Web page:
Advertisement
If you have a new account but are having problems posting or verifying your account, please email us on hello@boards.ie for help. Thanks :)
Hello all! Please ensure that you are posting a new thread or question in the appropriate forum. The Feedback forum is overwhelmed with questions that are having to be moved elsewhere. If you need help to verify your account contact hello@boards.ie
Hi all,
Vanilla are planning an update to the site on April 24th (next Wednesday). It is a major PHP8 update which is expected to boost performance across the site. The site will be down from 7pm and it is expected to take about an hour to complete. We appreciate your patience during the update.
Thanks all.

Antonov AN-225

  • 09-08-2021 11:45pm
    #1
    Registered Users Posts: 2,777 ✭✭✭


    Have been fascinated by this plane in recent years and would love someone who understands this stuff to explain something to me. I get it, this plane is perfect for lifting huge loads, but what is the real point of it?

    For purely oversized objects I get it, but how many of those could only possibly be carried on the AN-225?

    For everything else, why not split over multiple planes? If AN-225 made really good economic sense there'd be loads of them in the sky surely? Often when I see videos it's just being packed with loads and loads of stuff, not one big thing. That being the case, why does it gets used? Would it not be cheaper to use two planes with half the capacity? I have notifications from FR24 and it seems to be in use so little of the time too.



Comments

  • Registered Users Posts: 5,872 ✭✭✭Storm 10


    You answered your own question

     I get it, this plane is perfect for lifting huge loads, but what is the real point of it?

    Just because you don't see it on FR24 does not mean its not flying, it goes into very remote areas where it probably cant be picked up and they may have their system shut down.



  • Registered Users Posts: 2,777 ✭✭✭g0g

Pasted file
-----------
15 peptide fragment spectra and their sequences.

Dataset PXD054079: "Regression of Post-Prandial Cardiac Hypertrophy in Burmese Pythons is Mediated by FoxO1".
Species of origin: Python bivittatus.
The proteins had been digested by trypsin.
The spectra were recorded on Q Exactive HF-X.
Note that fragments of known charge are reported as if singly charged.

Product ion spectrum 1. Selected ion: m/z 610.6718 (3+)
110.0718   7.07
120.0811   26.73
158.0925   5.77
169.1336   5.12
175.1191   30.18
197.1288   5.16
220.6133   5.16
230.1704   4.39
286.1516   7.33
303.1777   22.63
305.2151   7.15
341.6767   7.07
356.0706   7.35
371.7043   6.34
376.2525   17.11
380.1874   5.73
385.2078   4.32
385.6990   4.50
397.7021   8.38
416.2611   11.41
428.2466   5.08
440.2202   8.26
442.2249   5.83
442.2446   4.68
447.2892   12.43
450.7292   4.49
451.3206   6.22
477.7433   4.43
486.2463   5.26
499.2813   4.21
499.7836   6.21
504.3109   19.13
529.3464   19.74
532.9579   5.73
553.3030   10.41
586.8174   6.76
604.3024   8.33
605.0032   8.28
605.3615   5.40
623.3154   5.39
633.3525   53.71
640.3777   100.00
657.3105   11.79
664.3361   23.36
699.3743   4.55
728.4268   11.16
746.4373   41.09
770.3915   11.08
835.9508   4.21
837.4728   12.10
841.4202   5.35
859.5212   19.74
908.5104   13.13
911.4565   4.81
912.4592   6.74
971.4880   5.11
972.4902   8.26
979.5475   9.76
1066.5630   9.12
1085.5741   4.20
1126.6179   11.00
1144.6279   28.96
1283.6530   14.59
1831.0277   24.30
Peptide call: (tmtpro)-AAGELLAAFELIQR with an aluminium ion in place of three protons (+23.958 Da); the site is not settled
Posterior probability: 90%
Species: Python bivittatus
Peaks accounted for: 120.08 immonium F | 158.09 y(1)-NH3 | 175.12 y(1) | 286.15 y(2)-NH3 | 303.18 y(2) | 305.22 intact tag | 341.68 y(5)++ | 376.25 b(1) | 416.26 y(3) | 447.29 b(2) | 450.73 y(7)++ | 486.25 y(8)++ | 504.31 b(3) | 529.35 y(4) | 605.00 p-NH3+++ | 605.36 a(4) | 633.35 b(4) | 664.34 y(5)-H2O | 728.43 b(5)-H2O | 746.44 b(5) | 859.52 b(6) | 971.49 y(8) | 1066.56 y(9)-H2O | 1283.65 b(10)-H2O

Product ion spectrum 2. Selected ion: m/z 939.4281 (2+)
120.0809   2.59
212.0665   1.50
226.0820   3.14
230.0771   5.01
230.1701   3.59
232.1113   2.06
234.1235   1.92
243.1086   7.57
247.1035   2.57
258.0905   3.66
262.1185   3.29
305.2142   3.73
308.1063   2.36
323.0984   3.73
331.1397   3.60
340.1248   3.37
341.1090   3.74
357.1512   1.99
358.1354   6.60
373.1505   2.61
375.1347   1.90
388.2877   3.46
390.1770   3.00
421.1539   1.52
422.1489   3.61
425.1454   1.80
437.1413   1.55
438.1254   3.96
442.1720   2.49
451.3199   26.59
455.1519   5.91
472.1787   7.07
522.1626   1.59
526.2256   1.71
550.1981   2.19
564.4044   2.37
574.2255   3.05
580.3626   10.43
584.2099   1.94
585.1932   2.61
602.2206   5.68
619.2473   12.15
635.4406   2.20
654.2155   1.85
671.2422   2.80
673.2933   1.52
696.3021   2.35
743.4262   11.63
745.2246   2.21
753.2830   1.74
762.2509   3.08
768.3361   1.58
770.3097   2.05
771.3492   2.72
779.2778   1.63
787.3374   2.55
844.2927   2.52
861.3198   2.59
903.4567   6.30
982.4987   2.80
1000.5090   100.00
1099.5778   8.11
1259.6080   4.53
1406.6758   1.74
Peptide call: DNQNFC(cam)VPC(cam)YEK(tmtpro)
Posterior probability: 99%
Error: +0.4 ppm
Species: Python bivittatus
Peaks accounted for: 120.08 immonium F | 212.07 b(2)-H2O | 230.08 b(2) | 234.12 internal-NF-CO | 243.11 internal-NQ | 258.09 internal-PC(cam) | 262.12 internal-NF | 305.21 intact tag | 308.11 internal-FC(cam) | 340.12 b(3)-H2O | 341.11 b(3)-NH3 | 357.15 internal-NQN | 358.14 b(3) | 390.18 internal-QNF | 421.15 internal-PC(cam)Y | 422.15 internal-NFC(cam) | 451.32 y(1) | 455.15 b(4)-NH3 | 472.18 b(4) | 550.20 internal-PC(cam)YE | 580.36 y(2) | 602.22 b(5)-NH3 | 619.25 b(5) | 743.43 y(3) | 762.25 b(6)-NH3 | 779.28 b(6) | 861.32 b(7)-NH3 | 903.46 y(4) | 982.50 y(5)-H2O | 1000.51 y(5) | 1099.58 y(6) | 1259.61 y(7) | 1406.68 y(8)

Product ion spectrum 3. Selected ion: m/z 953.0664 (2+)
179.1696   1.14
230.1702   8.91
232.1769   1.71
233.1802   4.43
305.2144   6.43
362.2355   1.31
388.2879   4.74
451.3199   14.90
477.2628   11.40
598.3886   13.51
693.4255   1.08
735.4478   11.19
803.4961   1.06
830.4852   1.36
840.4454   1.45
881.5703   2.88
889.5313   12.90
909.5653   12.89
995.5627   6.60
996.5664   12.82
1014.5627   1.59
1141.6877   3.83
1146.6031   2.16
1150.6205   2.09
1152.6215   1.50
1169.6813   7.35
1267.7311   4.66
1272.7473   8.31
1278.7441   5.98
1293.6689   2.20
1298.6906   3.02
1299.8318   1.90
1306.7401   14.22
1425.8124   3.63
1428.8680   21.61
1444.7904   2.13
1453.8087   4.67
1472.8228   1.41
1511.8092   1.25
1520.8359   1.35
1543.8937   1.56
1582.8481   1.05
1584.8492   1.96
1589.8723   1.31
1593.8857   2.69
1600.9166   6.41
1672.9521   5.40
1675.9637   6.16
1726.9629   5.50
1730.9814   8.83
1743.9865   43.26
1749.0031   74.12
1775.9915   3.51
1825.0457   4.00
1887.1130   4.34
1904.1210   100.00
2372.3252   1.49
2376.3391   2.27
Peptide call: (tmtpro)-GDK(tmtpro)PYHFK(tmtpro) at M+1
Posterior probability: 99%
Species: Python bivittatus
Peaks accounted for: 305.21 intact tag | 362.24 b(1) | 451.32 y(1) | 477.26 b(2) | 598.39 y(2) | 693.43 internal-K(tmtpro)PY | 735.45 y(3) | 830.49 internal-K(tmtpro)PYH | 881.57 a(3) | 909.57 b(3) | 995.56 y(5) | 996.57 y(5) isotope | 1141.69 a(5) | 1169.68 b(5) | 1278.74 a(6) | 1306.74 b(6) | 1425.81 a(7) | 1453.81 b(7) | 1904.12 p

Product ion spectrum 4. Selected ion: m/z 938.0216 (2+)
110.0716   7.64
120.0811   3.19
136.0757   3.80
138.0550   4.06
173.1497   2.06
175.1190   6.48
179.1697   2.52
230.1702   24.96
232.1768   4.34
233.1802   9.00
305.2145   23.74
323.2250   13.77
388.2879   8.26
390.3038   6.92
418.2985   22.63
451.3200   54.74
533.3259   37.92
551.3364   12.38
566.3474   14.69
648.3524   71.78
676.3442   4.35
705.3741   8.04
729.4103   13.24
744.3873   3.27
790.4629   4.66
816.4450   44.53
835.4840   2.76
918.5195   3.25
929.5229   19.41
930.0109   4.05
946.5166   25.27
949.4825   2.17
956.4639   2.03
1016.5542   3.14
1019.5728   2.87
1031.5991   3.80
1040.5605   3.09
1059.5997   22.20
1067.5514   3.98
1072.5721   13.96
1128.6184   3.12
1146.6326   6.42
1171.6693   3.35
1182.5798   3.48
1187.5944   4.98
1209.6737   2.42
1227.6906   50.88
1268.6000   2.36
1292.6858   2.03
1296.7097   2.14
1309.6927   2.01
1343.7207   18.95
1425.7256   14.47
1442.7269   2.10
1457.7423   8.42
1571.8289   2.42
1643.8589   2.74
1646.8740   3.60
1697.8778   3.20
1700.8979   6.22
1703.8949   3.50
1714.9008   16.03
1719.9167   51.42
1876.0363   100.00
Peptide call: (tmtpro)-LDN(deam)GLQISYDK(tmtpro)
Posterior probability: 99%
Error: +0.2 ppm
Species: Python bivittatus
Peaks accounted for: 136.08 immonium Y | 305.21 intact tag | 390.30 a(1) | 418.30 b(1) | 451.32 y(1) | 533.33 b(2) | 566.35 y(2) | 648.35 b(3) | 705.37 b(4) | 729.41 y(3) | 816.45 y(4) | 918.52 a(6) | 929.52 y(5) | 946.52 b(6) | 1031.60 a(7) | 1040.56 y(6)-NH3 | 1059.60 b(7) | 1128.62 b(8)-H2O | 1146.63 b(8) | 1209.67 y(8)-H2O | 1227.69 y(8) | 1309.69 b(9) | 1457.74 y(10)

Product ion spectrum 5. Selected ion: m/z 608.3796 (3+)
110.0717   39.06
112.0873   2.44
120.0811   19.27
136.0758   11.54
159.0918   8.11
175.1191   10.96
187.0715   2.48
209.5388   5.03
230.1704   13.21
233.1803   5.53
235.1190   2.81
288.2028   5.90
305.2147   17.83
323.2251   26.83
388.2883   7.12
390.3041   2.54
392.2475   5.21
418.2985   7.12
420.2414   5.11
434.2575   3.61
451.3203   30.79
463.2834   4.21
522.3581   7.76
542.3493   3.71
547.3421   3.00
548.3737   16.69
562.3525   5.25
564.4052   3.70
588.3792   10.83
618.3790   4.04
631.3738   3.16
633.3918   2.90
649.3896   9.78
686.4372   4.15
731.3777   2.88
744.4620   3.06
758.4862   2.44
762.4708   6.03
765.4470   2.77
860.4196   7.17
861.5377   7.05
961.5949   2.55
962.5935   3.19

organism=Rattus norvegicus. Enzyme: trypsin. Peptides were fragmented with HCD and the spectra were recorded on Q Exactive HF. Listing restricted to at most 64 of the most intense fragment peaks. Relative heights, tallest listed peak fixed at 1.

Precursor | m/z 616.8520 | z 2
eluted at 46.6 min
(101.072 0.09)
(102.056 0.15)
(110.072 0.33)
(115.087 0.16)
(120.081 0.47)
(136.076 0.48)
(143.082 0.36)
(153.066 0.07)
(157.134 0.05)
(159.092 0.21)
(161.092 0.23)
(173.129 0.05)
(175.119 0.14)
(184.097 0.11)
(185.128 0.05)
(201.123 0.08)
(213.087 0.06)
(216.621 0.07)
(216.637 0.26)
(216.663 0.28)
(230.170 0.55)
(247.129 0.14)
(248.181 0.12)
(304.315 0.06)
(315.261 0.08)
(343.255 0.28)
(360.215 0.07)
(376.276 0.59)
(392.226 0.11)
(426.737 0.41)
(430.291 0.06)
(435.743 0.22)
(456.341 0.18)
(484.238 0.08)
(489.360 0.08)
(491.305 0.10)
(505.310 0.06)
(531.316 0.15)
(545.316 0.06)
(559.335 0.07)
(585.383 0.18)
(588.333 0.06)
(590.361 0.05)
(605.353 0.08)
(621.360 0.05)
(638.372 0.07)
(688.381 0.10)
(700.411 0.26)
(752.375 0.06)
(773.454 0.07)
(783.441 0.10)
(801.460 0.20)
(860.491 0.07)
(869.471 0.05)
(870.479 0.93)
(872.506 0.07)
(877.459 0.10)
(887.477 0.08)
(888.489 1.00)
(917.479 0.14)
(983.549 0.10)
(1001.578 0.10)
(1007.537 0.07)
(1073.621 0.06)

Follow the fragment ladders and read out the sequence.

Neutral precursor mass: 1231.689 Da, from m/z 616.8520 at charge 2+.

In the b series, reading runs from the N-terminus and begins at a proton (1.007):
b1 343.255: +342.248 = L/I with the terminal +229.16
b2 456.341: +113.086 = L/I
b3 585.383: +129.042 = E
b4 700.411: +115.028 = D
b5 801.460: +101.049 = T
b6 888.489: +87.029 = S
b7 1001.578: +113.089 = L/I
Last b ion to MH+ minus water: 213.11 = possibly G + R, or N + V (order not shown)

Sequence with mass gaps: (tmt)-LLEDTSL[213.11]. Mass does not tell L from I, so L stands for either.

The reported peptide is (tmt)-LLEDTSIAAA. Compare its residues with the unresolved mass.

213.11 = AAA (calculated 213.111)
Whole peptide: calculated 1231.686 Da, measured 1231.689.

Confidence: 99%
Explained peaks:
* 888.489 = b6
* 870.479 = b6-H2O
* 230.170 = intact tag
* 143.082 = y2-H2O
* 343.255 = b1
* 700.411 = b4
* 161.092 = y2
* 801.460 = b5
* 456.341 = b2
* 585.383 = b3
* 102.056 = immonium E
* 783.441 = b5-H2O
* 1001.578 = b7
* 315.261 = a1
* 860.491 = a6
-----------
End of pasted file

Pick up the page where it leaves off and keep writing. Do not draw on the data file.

That would make sense to me if it was a single massive object or few objects that wouldn't fit in any other plane, but that doesn't seem to be the case. e.g. wasn't it moving heaps of Covid PPE or something at some stage last year? Why not break into (e.g.) two loads half that size and use regular planes? It's hard to believe that there is only a market for one of these. The amount of energy if seems to use taking off, the age of it surely means it's really inefficient engines?



  • Registered Users Posts: 11,489 ✭✭✭✭Flinty997


    It was designed for one mission. To support the Russian Shuttle and it's boosters etc.

    It was never a commercial project, or even a military project.

    So when that was over, it really has no role. But it exists so might as well use it. It's has found a small niche carrying specialized cargo.



  • Registered Users Posts: 2,133 ✭✭✭Suckler


    I've been involved in a project where it was used just for the "prestige" of it for the most part. It wasn't essential but the the project director convinced the client higher ups it was a requirement. I think they agreed for similar reasons. It was a government(not Irish) funded project so cost wasn't an issue.



  • Registered Users Posts: 11,489 ✭✭✭✭Flinty997


    Since it got into Orbit, I'm not sure you could say the Russian Shuttle was done only for "prestige". Well unless you apply it to exploration of Space.

    https://www.youtube.com/watch?v=ASQl2b0-yDQ&ab_channel=adimifus

    The project, fell apart due the breakup of the Soviet Union.



  • Advertisement
  • Registered Users Posts: 2,133 ✭✭✭Suckler


    No, was only meant as a reply to your 'niche/specialised cargo' comment; in that the reason (or main reason) we used it was for the 'prestige' of being able to say it was required/used on the project. We had to do a justification exercise on it etc. it wasn't on a whim but the client did have us emphsise the benefits heavily.



  • Registered Users Posts: 2,979 ✭✭✭Stovepipe


    it is often used to lift heavy equipment where a road/rail/sea journey would be a very tough task. This kind of airlift tends to cost a couple of million dollars a time so it's users have to weigh up the cost versus the potential savings.



  • Registered Users Posts: 869 ✭✭✭HTCOne


    The 124 and 225 have on board cranes and thus don't require ground handling equipment, so they can get heavy cargo in and out of places that can't handle commercial freighters. If you need a large generator, piece of mining equipment or large volume of humanitarian aid brought somewhere especially remote, they're the only game in town really.

    You can also just drive trucks or other vehicles on board too, again very useful for humanitarian aid in the poorest parts of the world.

    Post edited by HTCOne on


  • Registered Users Posts: 770 ✭✭✭Board Walker


    It flew a turbine to us in Russia a few years back. Landed in South Sakhalin and was driven down over night to us at the LNG plant.



Advertisement